I don’t recall seeing a lot of complaints about the problem of homelessness in Austin prior to this story. Which I don’t mean as some kind of “gotcha”—the world is full of horrible things, and it’s neither possible nor particularly helpful to try to talk about all of them all of the time. But to get up in arms about an ad agency exploiting the homeless as wifi routers strikes me as a peculiarly half-assed form of outrage. If they weren’t walking around as billboards for wireless service, Austin’s homeless and poor would still be homeless and perhaps a bit more poor. The fundamental problem here is not exploitation, but the condition of possibility for that exploitation, which is the fact that there are so many poor and homeless Americans in the first place.
“The misery of being exploited by capitalists is nothing compared to the misery of not being exploited at all”, goes the old adage from Joan Robinson. Then again, says Marx, “to be a productive laborer is not a piece of luck, but a misfortune. In the short run, labor complementary technology may employ more people, which is better than them not being exploited at all. But in the long run, the jobs thus created tend to be terrible, and our real goal ought to be to channel technical change toward labor saving innovation.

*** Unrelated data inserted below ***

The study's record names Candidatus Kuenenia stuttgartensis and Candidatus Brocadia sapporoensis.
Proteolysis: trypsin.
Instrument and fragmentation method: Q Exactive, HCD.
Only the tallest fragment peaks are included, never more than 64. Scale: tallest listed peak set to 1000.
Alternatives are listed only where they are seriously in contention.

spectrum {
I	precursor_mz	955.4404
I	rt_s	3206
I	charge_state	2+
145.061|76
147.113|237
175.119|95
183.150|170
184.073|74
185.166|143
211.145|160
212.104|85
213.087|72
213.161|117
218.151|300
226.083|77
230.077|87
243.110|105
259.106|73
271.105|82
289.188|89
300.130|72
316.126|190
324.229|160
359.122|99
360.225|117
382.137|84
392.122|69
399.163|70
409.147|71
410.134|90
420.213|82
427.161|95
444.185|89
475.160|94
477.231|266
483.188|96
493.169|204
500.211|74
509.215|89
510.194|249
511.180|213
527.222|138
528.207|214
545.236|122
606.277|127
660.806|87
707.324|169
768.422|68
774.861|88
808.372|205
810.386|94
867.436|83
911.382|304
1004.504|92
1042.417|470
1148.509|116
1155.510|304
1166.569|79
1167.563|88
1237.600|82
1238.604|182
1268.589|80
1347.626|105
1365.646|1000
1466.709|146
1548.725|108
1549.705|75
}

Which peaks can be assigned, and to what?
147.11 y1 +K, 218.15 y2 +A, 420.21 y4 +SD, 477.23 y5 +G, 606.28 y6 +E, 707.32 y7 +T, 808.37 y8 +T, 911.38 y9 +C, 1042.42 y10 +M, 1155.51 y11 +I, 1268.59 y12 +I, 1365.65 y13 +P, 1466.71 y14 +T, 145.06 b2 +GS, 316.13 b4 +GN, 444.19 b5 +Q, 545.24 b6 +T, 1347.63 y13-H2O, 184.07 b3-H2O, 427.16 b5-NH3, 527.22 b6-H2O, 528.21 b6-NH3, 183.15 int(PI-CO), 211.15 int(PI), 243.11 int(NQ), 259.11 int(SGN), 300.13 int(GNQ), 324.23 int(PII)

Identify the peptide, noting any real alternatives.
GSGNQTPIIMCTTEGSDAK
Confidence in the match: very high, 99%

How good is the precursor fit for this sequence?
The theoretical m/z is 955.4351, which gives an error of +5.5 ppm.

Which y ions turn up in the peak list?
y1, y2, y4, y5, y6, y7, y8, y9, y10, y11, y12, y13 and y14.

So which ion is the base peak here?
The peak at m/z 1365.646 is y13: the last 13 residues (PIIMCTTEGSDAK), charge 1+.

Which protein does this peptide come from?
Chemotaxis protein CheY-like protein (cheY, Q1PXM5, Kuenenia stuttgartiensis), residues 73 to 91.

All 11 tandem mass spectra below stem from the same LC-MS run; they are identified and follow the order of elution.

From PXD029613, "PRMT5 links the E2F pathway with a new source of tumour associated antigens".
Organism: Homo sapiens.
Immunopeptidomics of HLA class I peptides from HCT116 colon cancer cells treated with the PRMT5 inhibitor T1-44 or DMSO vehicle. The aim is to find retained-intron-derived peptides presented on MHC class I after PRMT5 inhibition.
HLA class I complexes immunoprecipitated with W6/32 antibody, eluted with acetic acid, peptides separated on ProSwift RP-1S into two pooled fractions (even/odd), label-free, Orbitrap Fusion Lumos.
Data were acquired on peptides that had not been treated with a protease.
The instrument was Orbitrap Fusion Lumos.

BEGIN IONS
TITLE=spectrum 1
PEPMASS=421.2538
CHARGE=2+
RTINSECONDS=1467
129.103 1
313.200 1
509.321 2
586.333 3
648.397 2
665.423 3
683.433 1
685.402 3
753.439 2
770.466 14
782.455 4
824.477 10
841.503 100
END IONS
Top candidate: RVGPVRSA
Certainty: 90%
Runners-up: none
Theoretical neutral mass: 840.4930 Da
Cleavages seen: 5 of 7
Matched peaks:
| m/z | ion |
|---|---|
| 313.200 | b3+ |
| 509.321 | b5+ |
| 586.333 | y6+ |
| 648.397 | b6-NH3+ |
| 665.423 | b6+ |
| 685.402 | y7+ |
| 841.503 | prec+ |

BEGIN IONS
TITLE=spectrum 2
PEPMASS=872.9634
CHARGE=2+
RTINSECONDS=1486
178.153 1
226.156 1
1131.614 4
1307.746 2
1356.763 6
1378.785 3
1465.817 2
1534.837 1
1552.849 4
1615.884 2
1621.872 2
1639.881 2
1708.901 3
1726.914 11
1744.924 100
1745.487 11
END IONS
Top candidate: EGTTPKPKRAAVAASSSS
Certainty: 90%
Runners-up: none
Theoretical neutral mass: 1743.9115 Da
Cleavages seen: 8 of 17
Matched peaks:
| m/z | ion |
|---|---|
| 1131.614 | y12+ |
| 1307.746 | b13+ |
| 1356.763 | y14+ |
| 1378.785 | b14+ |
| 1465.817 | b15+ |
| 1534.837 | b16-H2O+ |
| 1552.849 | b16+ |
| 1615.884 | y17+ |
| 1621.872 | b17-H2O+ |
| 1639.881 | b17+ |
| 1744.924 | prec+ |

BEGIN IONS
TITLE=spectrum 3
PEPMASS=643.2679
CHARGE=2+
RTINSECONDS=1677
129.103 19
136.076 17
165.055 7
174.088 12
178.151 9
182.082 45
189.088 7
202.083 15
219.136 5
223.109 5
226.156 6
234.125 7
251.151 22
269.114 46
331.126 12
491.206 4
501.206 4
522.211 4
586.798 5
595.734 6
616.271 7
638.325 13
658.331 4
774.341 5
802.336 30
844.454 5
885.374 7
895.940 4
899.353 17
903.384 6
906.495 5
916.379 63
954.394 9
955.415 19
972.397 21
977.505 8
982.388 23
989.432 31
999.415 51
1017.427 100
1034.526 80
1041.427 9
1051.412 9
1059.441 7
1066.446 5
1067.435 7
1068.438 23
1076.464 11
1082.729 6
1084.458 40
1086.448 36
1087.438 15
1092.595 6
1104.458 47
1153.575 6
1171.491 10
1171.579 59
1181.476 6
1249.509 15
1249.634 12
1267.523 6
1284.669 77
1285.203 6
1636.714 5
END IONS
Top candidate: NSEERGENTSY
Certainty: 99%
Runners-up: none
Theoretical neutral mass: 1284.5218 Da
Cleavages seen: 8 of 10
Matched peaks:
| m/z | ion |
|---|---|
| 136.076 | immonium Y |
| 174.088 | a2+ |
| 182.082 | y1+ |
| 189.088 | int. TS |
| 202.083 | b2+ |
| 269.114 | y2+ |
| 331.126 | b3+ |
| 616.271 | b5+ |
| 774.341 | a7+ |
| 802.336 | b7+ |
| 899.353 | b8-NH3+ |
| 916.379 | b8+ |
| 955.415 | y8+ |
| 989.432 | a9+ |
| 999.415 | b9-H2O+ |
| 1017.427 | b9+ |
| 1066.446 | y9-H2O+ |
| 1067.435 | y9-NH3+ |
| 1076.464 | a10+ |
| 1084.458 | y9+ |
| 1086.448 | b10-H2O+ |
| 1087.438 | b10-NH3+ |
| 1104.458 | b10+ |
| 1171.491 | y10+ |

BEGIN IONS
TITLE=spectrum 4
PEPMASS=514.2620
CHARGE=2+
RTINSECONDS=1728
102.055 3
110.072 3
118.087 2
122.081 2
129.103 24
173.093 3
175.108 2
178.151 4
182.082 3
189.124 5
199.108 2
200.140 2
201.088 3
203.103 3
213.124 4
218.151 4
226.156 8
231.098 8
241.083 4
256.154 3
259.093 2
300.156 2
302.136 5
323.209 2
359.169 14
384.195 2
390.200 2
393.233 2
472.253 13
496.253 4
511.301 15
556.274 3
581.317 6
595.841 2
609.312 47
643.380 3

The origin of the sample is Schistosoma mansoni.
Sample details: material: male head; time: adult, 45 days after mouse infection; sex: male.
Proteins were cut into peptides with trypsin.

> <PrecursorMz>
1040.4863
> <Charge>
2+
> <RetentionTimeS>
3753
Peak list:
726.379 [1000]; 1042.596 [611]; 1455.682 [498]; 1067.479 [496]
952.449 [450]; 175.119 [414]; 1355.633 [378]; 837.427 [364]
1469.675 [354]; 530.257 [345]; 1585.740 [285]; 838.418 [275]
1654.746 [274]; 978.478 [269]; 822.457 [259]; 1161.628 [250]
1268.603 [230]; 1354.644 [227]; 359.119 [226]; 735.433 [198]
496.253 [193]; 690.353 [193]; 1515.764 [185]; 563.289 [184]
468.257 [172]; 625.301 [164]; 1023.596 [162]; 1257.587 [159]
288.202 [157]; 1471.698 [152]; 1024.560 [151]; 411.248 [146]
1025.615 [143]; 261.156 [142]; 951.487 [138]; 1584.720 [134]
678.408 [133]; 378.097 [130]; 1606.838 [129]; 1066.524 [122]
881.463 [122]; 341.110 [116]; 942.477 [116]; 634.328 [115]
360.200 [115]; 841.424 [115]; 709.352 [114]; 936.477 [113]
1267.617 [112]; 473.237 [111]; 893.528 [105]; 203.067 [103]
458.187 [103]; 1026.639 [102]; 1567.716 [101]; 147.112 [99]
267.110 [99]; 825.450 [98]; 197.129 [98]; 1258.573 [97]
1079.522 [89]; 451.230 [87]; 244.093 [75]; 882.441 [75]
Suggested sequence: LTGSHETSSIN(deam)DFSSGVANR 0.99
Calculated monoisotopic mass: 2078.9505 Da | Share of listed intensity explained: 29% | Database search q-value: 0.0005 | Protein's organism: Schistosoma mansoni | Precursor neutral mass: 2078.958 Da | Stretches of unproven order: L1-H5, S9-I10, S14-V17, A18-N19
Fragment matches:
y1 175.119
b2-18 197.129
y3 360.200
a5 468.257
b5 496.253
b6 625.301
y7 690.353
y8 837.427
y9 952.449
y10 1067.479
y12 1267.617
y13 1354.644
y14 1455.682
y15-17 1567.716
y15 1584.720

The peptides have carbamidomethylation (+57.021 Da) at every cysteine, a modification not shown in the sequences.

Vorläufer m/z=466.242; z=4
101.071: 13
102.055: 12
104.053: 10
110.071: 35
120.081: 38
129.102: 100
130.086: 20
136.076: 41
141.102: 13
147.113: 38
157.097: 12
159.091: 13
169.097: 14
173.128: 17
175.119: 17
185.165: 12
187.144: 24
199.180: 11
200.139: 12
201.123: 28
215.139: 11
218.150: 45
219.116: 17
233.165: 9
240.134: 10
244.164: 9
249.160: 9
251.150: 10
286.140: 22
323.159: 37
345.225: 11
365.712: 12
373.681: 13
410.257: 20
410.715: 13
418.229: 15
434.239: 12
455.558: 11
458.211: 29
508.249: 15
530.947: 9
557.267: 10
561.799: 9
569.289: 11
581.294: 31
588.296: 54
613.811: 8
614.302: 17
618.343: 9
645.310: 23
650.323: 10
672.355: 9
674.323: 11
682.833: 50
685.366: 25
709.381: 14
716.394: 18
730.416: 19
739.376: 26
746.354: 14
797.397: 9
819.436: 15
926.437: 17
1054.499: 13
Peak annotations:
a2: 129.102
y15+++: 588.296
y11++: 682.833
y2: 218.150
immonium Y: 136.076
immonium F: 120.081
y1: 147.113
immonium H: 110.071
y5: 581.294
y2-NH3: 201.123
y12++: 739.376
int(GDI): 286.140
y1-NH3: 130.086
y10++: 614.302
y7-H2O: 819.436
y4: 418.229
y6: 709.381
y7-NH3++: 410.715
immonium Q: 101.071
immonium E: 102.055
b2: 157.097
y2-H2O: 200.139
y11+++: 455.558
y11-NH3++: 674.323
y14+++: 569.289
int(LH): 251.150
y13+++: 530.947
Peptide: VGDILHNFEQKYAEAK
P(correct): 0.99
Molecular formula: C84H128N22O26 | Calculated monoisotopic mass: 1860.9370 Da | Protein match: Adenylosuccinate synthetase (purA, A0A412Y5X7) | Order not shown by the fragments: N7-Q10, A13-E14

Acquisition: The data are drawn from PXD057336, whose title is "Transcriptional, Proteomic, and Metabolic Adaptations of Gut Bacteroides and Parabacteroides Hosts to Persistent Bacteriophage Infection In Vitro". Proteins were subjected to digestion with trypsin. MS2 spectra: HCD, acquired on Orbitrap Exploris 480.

This leaves us with the question of what the homeless of Austin can demand, if not the right to be walking 4G hotspots. Fortunately there is a simple solution to that. There’s nothing (economically) stopping us from just giving people cash; and as the housing activist Max Rameau likes to say, the cause of homelessness is that people don’t have homes, and we have plenty of those. So imagine what would happen if this pool of cheap, easily exploitable labor wasn’t available. A company that wanted to sell 4G wireless services might have to invest in more transmitters to fulfill demand. Or perhaps they would deploy robots to roll around the streets selling wireless access! This would not employ as many people, since it’s more a labor saving than a labor complementary technology. But it also wouldn’t create the grotesque spectacle of fellow human beings serving as pieces of infrastructure.